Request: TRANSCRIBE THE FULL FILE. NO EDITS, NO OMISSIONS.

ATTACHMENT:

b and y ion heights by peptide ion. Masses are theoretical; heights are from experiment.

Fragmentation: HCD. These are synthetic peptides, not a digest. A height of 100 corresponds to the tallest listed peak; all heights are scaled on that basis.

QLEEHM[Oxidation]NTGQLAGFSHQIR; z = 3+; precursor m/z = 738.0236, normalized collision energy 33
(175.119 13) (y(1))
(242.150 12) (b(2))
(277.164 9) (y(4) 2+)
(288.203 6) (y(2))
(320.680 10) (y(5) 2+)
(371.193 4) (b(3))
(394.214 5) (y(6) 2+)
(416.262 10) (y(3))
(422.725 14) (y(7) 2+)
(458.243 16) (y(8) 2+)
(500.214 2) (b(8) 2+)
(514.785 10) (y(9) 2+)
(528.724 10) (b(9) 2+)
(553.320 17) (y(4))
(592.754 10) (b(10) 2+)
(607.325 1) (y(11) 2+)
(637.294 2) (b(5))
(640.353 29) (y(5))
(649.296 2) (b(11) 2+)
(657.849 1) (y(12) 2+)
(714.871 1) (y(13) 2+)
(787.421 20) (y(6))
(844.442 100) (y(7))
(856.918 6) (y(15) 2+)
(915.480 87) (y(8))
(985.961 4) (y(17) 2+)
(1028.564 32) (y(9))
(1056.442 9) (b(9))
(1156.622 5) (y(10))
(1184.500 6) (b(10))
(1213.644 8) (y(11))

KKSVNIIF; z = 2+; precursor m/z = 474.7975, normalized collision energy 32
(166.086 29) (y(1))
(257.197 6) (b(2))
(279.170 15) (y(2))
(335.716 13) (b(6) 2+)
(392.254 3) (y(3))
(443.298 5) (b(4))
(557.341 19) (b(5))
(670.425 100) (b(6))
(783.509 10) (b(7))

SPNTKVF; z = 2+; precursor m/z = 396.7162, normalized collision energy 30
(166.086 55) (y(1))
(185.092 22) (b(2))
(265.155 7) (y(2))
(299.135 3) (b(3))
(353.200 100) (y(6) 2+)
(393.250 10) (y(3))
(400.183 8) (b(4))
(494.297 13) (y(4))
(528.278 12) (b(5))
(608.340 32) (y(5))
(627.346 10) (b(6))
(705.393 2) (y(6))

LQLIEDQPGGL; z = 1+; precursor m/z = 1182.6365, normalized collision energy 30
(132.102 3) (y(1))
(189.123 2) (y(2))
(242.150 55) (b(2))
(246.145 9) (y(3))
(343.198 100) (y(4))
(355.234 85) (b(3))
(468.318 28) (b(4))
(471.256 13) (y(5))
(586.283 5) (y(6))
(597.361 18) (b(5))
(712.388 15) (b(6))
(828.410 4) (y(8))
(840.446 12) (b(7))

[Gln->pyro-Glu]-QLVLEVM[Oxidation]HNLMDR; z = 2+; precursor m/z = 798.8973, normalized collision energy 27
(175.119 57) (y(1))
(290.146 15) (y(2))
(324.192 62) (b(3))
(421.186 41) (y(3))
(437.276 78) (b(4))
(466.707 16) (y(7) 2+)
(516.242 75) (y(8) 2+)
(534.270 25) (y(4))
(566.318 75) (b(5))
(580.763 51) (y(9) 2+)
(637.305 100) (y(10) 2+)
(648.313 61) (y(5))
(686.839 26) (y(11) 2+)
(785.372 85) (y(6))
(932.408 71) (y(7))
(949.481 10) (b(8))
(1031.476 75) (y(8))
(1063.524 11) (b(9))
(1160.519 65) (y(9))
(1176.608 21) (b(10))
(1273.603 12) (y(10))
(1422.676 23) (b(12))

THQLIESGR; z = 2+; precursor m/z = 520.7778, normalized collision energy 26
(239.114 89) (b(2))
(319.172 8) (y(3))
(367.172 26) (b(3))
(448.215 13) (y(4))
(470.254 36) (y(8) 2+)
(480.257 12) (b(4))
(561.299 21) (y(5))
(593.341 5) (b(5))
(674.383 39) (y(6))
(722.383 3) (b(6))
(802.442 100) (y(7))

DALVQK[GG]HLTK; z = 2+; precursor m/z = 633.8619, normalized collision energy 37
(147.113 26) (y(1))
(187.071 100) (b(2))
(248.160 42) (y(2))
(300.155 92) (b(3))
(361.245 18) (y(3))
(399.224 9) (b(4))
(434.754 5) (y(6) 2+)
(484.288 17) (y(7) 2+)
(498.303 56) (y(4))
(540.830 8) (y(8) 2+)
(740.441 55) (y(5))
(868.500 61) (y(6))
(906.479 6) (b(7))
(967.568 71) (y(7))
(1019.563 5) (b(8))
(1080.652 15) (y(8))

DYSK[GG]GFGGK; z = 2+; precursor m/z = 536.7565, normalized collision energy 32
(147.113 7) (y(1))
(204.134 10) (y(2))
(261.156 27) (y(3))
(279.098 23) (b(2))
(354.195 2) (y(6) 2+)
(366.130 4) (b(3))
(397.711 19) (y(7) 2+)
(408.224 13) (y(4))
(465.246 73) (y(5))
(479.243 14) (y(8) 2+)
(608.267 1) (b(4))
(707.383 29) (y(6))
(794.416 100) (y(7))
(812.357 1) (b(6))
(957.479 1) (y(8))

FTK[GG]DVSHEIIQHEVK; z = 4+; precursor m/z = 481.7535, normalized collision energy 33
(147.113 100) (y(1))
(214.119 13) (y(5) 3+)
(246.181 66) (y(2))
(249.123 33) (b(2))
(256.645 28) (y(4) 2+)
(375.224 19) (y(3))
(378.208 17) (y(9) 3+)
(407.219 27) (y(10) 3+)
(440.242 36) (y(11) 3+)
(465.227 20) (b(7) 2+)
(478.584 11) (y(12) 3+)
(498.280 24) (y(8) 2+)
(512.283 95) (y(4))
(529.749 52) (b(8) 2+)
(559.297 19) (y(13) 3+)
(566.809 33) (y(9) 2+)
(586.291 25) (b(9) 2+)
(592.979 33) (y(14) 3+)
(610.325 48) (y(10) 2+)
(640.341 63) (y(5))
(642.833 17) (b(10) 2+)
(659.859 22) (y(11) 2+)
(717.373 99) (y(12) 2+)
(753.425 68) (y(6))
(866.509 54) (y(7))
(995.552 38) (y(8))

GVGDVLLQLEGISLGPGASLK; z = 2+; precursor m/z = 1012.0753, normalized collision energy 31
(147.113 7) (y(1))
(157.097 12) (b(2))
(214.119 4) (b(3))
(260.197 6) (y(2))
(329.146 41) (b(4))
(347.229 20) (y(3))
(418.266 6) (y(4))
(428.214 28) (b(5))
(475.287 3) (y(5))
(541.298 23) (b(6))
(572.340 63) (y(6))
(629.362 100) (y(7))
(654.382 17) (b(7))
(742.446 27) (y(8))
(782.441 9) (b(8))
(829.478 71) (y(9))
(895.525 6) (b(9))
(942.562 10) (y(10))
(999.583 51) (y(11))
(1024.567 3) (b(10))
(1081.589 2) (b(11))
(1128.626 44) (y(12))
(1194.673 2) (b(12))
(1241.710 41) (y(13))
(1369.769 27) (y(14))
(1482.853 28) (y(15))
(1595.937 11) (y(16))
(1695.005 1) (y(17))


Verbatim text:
b and y ion heights by peptide ion. Masses are theoretical; heights are from experiment.

Fragmentation: HCD. These are synthetic peptides, not a digest. A height of 100 corresponds to the tallest listed peak; all heights are scaled on that basis.

QLEEHM[Oxidation]NTGQLAGFSHQIR; z = 3+; precursor m/z = 738.0236, normalized collision energy 33
(175.119 13) (y(1))
(242.150 12) (b(2))
(277.164 9) (y(4) 2+)
(288.203 6) (y(2))
(320.680 10) (y(5) 2+)
(371.193 4) (b(3))
(394.214 5) (y(6) 2+)
(416.262 10) (y(3))
(422.725 14) (y(7) 2+)
(458.243 16) (y(8) 2+)
(500.214 2) (b(8) 2+)
(514.785 10) (y(9) 2+)
(528.724 10) (b(9) 2+)
(553.320 17) (y(4))
(592.754 10) (b(10) 2+)
(607.325 1) (y(11) 2+)
(637.294 2) (b(5))
(640.353 29) (y(5))
(649.296 2) (b(11) 2+)
(657.849 1) (y(12) 2+)
(714.871 1) (y(13) 2+)
(787.421 20) (y(6))
(844.442 100) (y(7))
(856.918 6) (y(15) 2+)
(915.480 87) (y(8))
(985.961 4) (y(17) 2+)
(1028.564 32) (y(9))
(1056.442 9) (b(9))
(1156.622 5) (y(10))
(1184.500 6) (b(10))
(1213.644 8) (y(11))

KKSVNIIF; z = 2+; precursor m/z = 474.7975, normalized collision energy 32
(166.086 29) (y(1))
(257.197 6) (b(2))
(279.170 15) (y(2))
(335.716 13) (b(6) 2+)
(392.254 3) (y(3))
(443.298 5) (b(4))
(557.341 19) (b(5))
(670.425 100) (b(6))
(783.509 10) (b(7))

SPNTKVF; z = 2+; precursor m/z = 396.7162, normalized collision energy 30
(166.086 55) (y(1))
(185.092 22) (b(2))
(265.155 7) (y(2))
(299.135 3) (b(3))
(353.200 100) (y(6) 2+)
(393.250 10) (y(3))
(400.183 8) (b(4))
(494.297 13) (y(4))
(528.278 12) (b(5))
(608.340 32) (y(5))
(627.346 10) (b(6))
(705.393 2) (y(6))

LQLIEDQPGGL; z = 1+; precursor m/z = 1182.6365, normalized collision energy 30
(132.102 3) (y(1))
(189.123 2) (y(2))
(242.150 55) (b(2))
(246.145 9) (y(3))
(343.198 100) (y(4))
(355.234 85) (b(3))
(468.318 28) (b(4))
(471.256 13) (y(5))
(586.283 5) (y(6))
(597.361 18) (b(5))
(712.388 15) (b(6))
(828.410 4) (y(8))
(840.446 12) (b(7))

[Gln->pyro-Glu]-QLVLEVM[Oxidation]HNLMDR; z = 2+; precursor m/z = 798.8973, normalized collision energy 27
(175.119 57) (y(1))
(290.146 15) (y(2))
(324.192 62) (b(3))
(421.186 41) (y(3))
(437.276 78) (b(4))
(466.707 16) (y(7) 2+)
(516.242 75) (y(8) 2+)
(534.270 25) (y(4))
(566.318 75) (b(5))
(580.763 51) (y(9) 2+)
(637.305 100) (y(10) 2+)
(648.313 61) (y(5))
(686.839 26) (y(11) 2+)
(785.372 85) (y(6))
(932.408 71) (y(7))
(949.481 10) (b(8))
(1031.476 75) (y(8))
(1063.524 11) (b(9))
(1160.519 65) (y(9))
(1176.608 21) (b(10))
(1273.603 12) (y(10))
(1422.676 23) (b(12))

THQLIESGR; z = 2+; precursor m/z = 520.7778, normalized collision energy 26
(239.114 89) (b(2))
(319.172 8) (y(3))
(367.172 26) (b(3))
(448.215 13) (y(4))
(470.254 36) (y(8) 2+)
(480.257 12) (b(4))
(561.299 21) (y(5))
(593.341 5) (b(5))
(674.383 39) (y(6))
(722.383 3) (b(6))
(802.442 100) (y(7))

DALVQK[GG]HLTK; z = 2+; precursor m/z = 633.8619, normalized collision energy 37
(147.113 26) (y(1))
(187.071 100) (b(2))
(248.160 42) (y(2))
(300.155 92) (b(3))
(361.245 18) (y(3))
(399.224 9) (b(4))
(434.754 5) (y(6) 2+)
(484.288 17) (y(7) 2+)
(498.303 56) (y(4))
(540.830 8) (y(8) 2+)
(740.441 55) (y(5))
(868.500 61) (y(6))
(906.479 6) (b(7))
(967.568 71) (y(7))
(1019.563 5) (b(8))
(1080.652 15) (y(8))

DYSK[GG]GFGGK; z = 2+; precursor m/z = 536.7565, normalized collision energy 32
(147.113 7) (y(1))
(204.134 10) (y(2))
(261.156 27) (y(3))
(279.098 23) (b(2))
(354.195 2) (y(6) 2+)
(366.130 4) (b(3))
(397.711 19) (y(7) 2+)
(408.224 13) (y(4))
(465.246 73) (y(5))
(479.243 14) (y(8) 2+)
(608.267 1) (b(4))
(707.383 29) (y(6))
(794.416 100) (y(7))
(812.357 1) (b(6))
(957.479 1) (y(8))

FTK[GG]DVSHEIIQHEVK; z = 4+; precursor m/z = 481.7535, normalized collision energy 33
(147.113 100) (y(1))
(214.119 13) (y(5) 3+)
(246.181 66) (y(2))
(249.123 33) (b(2))
(256.645 28) (y(4) 2+)
(375.224 19) (y(3))
(378.208 17) (y(9) 3+)
(407.219 27) (y(10) 3+)
(440.242 36) (y(11) 3+)
(465.227 20) (b(7) 2+)
(478.584 11) (y(12) 3+)
(498.280 24) (y(8) 2+)
(512.283 95) (y(4))
(529.749 52) (b(8) 2+)
(559.297 19) (y(13) 3+)
(566.809 33) (y(9) 2+)
(586.291 25) (b(9) 2+)
(592.979 33) (y(14) 3+)
(610.325 48) (y(10) 2+)
(640.341 63) (y(5))
(642.833 17) (b(10) 2+)
(659.859 22) (y(11) 2+)
(717.373 99) (y(12) 2+)
(753.425 68) (y(6))
(866.509 54) (y(7))
(995.552 38) (y(8))

GVGDVLLQLEGISLGPGASLK; z = 2+; precursor m/z = 1012.0753, normalized collision energy 31
(147.113 7) (y(1))
(157.097 12) (b(2))
(214.119 4) (b(3))
(260.197 6) (y(2))
(329.146 41) (b(4))
(347.229 20) (y(3))
(418.266 6) (y(4))
(428.214 28) (b(5))
(475.287 3) (y(5))
(541.298 23) (b(6))
(572.340 63) (y(6))
(629.362 100) (y(7))
(654.382 17) (b(7))
(742.446 27) (y(8))
(782.441 9) (b(8))
(829.478 71) (y(9))
(895.525 6) (b(9))
(942.562 10) (y(10))
(999.583 51) (y(11))
(1024.567 3) (b(10))
(1081.589 2) (b(11))
(1128.626 44) (y(12))
(1194.673 2) (b(12))
(1241.710 41) (y(13))
(1369.769 27) (y(14))
(1482.853 28) (y(15))
(1595.937 11) (y(16))
(1695.005 1) (y(17))